1. In all seriousness, it is pretty hard to argue that the NET result of the internet is less liberty. I think you are only looking at one side of the equation. Of course, the govt will try to get its nose into new technology. But generally after a large increase in liberty has already occurred.

          BTW: This is what driverless cars look like:

          https://www.youtube.com/watch?v=PoAD3kUmN9s

          1. More like this.

        2. In the west, in general, there’s been a slight decrease in privacy sure – though in net there’s been both an *increase* in privacy and convenience.

          And in the rest of the world its pretty much *only* been upside.

          1. Slight decrease in privacy and freedom? Really?

      2. Cars are freedom. Progs hate freedom. Progs love trains. Driverless cars are the next best thing to trains.

        1. Basically this.

  2. Once again Cosmo Magazine is letting the perfect be the enemy of the good, and not focusing on tearing down the real enemy: democrats.

    You all sicken me.

    1. Are people still in mourning over The Ashes?

      1. Sorry, I don’t get the reference.

        And I’m usually quite good at that. But I don’t want to cheat and google it without admitting my failure first.

        1. Shit, my bad. Got my user names confused. Please ignore my stupidity.

          1. Ah, I thought it would be some obscure movie or book reference.

            1. I thought he meant the ashes of the Democratic Party, after the severe ass beating they’ve taken the last 2 election cycles. But then I noticed that Ashes was capitalized.

              1. I think it has something to do with cricket. The game, not the insect.

    2. If you care about ending crony capitalism, the only answer is to vote Democrat because they would never engage in such a thing.

      1. Well, that’s because they’re not owned by the Kochtopus.

      2. So no accurate information about a particular Republican that would make them look bad, because it IS bad, should ever be noted because someone might foolishly vote for a Democrat instead?

        Really?

        1. Look, prolefeed, you know it’s the silly season again.

        2. Of course it isn’t. I just saying vote democrat.

    3. Getting rid of the Democrats completely will only make the Republicans worse, because now they can really do all the things they’d like to do, totally unopposed. Not sure if that sounds scary to you, but it scares the living shit out of me.

      1. For some reason, it scares me less. Not that I don’t agree with you, but the Republicans are bumbling political idiots compared to the Democrats. Democrats, if they ever had total control, would visit a whole new form of smiley-faced fascism on us with the happy and helping hands of bureaucrats everywhere. The Republicans are too inept to do that.

        1. Both scenarios are equally scary for me. Don’t forget, a very large majority of the GOP in Congress are pretty damn fascist on their own. I can’t even imagine what horrors the Orange one and Turtlehead could dream up. But I can guess with near certainty on some of them. More foreign wars, more spying on Americans, more cronyism, more tough on crime bullshit, more WOD.

          Granted, the Dems would do all of that and wreck the economy at the same time, but I’m not really sure how much difference it would make. Maybe the Dems will at least make enough Americans really angry that we’ll finally do something.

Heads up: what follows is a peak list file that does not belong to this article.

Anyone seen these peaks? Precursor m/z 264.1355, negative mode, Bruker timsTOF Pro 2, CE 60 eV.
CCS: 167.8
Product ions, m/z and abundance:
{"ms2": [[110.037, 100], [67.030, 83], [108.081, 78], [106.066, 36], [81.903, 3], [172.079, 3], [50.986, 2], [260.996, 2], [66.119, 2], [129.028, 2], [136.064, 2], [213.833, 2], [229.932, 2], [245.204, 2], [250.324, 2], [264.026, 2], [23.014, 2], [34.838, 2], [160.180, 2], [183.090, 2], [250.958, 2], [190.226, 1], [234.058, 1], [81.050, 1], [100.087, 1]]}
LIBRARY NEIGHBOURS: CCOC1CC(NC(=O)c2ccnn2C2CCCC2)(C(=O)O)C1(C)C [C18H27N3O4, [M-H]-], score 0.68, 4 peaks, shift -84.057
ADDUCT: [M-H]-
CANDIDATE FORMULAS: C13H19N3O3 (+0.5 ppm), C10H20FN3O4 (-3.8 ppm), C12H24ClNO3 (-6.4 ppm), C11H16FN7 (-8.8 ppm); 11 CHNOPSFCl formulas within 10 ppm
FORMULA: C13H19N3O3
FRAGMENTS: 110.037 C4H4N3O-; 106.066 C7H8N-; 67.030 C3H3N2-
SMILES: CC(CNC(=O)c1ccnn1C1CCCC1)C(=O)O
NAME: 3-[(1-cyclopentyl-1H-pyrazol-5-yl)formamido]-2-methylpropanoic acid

1. The difference is that they are opposed by the bureaucrats so they would be consumed by their own infighting. Win win

  3. I saw an analysis of this deal that claimed the state obligations would all be covered by ticket fees and state income taxes paid by the nba players. No stadium means no nba salaries means no nba income taxes. So that is an important part of the math I think.

    I don’t think the deal math relied on any indirect claims about restaurant business etc.

  4. Not surprised. Now let’s take a peek at Walker’s foreign policy and stand on the WOD. I bet those are even shittier.

  5. From what I undrstand , Walker’s reaso.oi.g is not yhat the arena wull promote economic growth, but that losing the Bucks from the state would harm corporate and income tax revenues more than the amount of state spending on the arena. That still may be wrong, but it is a different argument than meely promoting economic growth.

    1. reaso.oi.g is not yhat the arena wull

      You on your phone, bro?

      1. Sigh, yes,

    2. Its also a *worse* argument.

  6. Bailouts for some, tiny American flags for others.

    1. Oh come on, you’re just jealous of all the real patriots at a Hillary event waving their cute little flags. Because you can’t stand the thought of a woman president, sort of like how you hated Obama because he’s black. Get over it, bagger!

  7. driverless cars are evil you fucking nerds.

    tl;dr

  8. Judging by the 4-way stop near my home, most cars are nearly driverless already.

  9. Billionaires don’t like be unhappy. Not one bit. Because they can move with ease and since his politician friends know this the politician friends prefer to keep the billionaire happy with lots of citizens sliding on and off his schlong the day long. Keeping misers thrilled and close by is the work of the politician and government violence is a super cool tax-collecting tool that comes in handy when Mr. Miser prefers not to blow a wad on a new stadium. Billionaires mine cities like coal miners mine mountains.

    Probably would be very few American billionaires if our tax system was immune to manipulation and plundering.

  10. There’s a Milwaukee Bucks now?

  11. Aren’t all politicians expected to buy off somebody to get elected? The difference is between those who do it just as much as necessary, & those who make it the chief focus of their jobs.